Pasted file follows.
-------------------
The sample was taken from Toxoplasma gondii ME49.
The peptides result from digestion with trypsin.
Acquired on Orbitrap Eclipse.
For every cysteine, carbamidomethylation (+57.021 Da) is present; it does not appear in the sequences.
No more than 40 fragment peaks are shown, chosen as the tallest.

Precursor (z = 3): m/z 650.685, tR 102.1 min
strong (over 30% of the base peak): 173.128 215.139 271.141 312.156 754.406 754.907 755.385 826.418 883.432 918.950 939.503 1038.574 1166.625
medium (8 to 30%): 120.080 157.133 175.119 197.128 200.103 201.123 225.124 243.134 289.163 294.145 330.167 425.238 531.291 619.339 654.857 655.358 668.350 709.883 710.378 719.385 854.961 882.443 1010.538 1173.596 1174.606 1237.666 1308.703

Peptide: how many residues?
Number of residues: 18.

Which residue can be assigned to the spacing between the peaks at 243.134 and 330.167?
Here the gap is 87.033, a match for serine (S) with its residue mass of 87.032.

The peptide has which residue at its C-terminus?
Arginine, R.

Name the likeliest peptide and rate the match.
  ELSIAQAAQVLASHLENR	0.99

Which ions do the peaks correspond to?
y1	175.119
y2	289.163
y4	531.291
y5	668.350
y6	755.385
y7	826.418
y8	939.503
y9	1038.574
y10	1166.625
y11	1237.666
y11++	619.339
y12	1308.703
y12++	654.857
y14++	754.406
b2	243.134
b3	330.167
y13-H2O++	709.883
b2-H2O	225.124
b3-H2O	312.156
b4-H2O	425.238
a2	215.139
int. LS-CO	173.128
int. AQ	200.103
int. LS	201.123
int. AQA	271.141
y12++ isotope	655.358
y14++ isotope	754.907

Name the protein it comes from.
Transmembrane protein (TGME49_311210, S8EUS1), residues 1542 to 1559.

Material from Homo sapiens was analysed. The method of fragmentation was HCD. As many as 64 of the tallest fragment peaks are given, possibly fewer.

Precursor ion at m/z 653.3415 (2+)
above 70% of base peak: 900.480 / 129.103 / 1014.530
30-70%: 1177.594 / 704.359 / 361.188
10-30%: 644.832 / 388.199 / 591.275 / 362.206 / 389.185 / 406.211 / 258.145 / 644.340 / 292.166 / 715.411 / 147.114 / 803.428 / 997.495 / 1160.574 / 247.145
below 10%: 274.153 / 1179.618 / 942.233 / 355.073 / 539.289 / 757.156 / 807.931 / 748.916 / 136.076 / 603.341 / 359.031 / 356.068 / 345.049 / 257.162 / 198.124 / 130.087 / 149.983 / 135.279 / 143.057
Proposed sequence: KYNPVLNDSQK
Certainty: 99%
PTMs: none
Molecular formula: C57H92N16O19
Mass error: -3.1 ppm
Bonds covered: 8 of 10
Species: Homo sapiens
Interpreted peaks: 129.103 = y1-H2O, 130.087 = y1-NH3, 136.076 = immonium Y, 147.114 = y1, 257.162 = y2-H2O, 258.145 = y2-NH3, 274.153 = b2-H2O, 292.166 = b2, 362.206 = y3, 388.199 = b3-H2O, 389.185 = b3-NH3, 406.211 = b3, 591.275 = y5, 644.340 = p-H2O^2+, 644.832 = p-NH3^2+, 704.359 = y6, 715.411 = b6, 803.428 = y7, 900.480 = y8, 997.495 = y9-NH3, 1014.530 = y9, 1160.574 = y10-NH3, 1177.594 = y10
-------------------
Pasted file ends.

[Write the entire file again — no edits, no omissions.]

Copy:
The sample was taken from Toxoplasma gondii ME49.
The peptides result from digestion with trypsin.
Acquired on Orbitrap Eclipse.
For every cysteine, carbamidomethylation (+57.021 Da) is present; it does not appear in the sequences.
No more than 40 fragment peaks are shown, chosen as the tallest.

Precursor (z = 3): m/z 650.685, tR 102.1 min
strong (over 30% of the base peak): 173.128 215.139 271.141 312.156 754.406 754.907 755.385 826.418 883.432 918.950 939.503 1038.574 1166.625
medium (8 to 30%): 120.080 157.133 175.119 197.128 200.103 201.123 225.124 243.134 289.163 294.145 330.167 425.238 531.291 619.339 654.857 655.358 668.350 709.883 710.378 719.385 854.961 882.443 1010.538 1173.596 1174.606 1237.666 1308.703

Peptide: how many residues?
Number of residues: 18.

Which residue can be assigned to the spacing between the peaks at 243.134 and 330.167?
Here the gap is 87.033, a match for serine (S) with its residue mass of 87.032.

The peptide has which residue at its C-terminus?
Arginine, R.

Name the likeliest peptide and rate the match.
  ELSIAQAAQVLASHLENR	0.99

Which ions do the peaks correspond to?
y1	175.119
y2	289.163
y4	531.291
y5	668.350
y6	755.385
y7	826.418
y8	939.503
y9	1038.574
y10	1166.625
y11	1237.666
y11++	619.339
y12	1308.703
y12++	654.857
y14++	754.406
b2	243.134
b3	330.167
y13-H2O++	709.883
b2-H2O	225.124
b3-H2O	312.156
b4-H2O	425.238
a2	215.139
int. LS-CO	173.128
int. AQ	200.103
int. LS	201.123
int. AQA	271.141
y12++ isotope	655.358
y14++ isotope	754.907

Name the protein it comes from.
Transmembrane protein (TGME49_311210, S8EUS1), residues 1542 to 1559.

Material from Homo sapiens was analysed. The method of fragmentation was HCD. As many as 64 of the tallest fragment peaks are given, possibly fewer.

Precursor ion at m/z 653.3415 (2+)
above 70% of base peak: 900.480 / 129.103 / 1014.530
30-70%: 1177.594 / 704.359 / 361.188
10-30%: 644.832 / 388.199 / 591.275 / 362.206 / 389.185 / 406.211 / 258.145 / 644.340 / 292.166 / 715.411 / 147.114 / 803.428 / 997.495 / 1160.574 / 247.145
below 10%: 274.153 / 1179.618 / 942.233 / 355.073 / 539.289 / 757.156 / 807.931 / 748.916 / 136.076 / 603.341 / 359.031 / 356.068 / 345.049 / 257.162 / 198.124 / 130.087 / 149.983 / 135.279 / 143.057
Proposed sequence: KYNPVLNDSQK
Certainty: 99%
PTMs: none
Molecular formula: C57H92N16O19
Mass error: -3.1 ppm
Bonds covered: 8 of 10
Species: Homo sapiens
Interpreted peaks: 129.103 = y1-H2O, 130.087 = y1-NH3, 136.076 = immonium Y, 147.114 = y1, 257.162 = y2-H2O, 258.145 = y2-NH3, 274.153 = b2-H2O, 292.166 = b2, 362.206 = y3, 388.199 = b3-H2O, 389.185 = b3-NH3, 406.211 = b3, 591.275 = y5, 644.340 = p-H2O^2+, 644.832 = p-NH3^2+, 704.359 = y6, 715.411 = b6, 803.428 = y7, 900.480 = y8, 997.495 = y9-NH3, 1014.530 = y9, 1160.574 = y10-NH3, 1177.594 = y10